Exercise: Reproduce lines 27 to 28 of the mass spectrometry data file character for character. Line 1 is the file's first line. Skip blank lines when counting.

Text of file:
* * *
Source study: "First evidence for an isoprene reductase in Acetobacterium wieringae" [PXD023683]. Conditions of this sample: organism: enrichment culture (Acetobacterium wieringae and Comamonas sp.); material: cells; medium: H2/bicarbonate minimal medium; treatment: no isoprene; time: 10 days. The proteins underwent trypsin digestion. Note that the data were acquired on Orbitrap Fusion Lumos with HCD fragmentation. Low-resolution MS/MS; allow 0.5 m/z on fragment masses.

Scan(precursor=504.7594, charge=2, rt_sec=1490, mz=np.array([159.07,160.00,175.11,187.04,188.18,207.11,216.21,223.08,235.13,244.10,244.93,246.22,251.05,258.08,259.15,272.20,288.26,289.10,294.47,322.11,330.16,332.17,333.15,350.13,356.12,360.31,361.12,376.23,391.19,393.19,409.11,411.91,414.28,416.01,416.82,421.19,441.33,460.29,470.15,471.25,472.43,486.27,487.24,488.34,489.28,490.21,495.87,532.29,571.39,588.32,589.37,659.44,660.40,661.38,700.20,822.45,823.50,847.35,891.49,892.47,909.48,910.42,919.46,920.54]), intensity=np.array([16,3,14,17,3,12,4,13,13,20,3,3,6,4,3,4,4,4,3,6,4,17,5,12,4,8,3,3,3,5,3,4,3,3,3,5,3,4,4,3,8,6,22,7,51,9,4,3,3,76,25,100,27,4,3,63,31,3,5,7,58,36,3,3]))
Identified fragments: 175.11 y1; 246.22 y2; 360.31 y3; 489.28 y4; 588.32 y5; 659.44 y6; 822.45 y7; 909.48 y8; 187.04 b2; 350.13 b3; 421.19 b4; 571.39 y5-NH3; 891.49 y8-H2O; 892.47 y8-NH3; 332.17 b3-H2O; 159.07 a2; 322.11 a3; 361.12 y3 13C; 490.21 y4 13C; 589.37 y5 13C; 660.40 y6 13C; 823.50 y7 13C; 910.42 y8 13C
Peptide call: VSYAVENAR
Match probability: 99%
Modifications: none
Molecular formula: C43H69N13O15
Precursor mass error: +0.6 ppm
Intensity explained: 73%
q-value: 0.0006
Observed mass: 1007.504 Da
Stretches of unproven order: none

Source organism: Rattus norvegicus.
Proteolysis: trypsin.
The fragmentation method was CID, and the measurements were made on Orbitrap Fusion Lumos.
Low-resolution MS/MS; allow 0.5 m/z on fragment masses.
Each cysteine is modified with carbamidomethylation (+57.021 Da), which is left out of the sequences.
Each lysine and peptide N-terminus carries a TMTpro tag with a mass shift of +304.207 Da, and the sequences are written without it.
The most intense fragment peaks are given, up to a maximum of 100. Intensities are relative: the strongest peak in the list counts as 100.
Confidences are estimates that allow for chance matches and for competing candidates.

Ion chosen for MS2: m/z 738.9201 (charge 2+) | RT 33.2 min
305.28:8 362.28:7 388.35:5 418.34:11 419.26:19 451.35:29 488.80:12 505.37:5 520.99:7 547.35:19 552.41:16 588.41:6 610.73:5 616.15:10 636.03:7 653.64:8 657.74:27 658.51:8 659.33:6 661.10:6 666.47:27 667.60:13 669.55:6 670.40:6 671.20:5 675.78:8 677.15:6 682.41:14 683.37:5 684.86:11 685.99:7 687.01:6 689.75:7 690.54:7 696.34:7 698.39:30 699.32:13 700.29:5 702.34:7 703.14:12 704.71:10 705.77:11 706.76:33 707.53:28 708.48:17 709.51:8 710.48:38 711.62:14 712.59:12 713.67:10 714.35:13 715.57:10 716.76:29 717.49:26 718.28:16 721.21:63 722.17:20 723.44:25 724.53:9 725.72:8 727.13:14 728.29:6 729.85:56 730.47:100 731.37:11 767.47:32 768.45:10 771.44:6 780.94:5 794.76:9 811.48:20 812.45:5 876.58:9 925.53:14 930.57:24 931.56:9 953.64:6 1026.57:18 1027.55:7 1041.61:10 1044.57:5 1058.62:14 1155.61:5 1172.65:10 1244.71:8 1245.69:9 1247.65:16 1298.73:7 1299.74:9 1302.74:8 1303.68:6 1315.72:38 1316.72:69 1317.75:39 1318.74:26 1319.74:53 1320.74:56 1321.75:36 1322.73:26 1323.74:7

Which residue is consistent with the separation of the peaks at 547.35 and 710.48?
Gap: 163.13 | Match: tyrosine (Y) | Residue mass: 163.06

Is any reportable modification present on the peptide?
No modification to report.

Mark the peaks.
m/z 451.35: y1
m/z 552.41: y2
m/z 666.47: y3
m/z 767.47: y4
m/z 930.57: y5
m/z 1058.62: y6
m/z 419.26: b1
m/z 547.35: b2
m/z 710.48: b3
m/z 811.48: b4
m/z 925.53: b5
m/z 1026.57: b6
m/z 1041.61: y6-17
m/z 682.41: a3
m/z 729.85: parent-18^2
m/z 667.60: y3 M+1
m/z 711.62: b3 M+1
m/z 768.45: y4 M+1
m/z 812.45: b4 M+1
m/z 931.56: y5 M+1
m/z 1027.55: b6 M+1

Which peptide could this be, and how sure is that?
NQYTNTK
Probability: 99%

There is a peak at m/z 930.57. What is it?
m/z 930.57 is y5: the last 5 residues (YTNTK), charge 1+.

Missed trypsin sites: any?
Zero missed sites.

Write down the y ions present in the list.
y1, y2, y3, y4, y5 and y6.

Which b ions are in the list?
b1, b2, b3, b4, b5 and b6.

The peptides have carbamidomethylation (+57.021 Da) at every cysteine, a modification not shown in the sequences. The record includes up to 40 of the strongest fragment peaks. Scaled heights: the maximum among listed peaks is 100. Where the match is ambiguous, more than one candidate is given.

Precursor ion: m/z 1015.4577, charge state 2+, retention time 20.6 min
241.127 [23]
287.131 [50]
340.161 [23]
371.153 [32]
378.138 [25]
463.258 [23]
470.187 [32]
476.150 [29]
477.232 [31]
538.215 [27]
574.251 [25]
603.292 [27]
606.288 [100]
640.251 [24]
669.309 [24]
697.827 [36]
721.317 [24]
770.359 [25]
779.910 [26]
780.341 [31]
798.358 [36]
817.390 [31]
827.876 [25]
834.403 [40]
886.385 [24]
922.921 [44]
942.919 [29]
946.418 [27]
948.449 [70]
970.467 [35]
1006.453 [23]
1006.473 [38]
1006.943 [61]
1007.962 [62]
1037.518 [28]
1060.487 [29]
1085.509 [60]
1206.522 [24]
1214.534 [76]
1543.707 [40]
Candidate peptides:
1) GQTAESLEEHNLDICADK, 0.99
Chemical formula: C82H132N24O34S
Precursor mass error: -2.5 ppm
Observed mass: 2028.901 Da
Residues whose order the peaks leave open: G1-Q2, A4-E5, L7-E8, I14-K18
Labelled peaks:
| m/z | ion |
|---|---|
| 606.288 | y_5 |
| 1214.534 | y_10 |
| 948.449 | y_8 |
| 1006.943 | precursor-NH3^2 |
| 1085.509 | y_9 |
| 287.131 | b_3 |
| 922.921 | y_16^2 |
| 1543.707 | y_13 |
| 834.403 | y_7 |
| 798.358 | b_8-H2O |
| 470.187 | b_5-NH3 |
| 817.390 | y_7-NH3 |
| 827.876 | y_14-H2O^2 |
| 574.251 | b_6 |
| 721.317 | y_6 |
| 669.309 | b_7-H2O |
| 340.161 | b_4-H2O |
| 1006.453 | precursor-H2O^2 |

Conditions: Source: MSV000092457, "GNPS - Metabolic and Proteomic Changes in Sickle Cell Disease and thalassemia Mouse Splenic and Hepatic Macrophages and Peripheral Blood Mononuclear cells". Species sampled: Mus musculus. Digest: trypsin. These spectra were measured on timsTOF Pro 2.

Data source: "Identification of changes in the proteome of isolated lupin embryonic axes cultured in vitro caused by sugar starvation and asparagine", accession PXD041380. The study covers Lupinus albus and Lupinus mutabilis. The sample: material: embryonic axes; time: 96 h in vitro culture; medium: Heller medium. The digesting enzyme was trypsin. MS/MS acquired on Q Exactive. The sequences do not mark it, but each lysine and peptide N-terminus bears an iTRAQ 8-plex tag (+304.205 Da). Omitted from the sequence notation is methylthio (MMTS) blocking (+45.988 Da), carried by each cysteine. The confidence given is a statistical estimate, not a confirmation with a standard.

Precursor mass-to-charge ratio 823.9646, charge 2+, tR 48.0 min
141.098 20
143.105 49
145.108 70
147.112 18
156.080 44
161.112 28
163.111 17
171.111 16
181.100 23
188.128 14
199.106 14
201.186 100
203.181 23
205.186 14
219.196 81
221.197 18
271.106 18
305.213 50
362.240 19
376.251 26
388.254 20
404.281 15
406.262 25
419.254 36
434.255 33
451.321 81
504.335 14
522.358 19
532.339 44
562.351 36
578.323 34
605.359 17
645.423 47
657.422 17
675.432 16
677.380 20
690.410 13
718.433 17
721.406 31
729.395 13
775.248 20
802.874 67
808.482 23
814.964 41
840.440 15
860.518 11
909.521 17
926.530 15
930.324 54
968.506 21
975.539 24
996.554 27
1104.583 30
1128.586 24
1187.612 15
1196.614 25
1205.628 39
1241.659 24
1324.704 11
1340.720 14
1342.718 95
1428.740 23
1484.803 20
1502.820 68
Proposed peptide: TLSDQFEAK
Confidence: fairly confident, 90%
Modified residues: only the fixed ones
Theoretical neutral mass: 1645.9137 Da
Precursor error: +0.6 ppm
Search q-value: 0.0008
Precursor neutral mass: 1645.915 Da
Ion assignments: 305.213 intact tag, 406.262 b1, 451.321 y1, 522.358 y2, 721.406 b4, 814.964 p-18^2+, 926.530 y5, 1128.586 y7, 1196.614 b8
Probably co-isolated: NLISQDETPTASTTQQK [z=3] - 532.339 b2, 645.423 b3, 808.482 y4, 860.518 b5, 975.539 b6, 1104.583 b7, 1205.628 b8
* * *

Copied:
Mark the peaks.
m/z 451.35: y1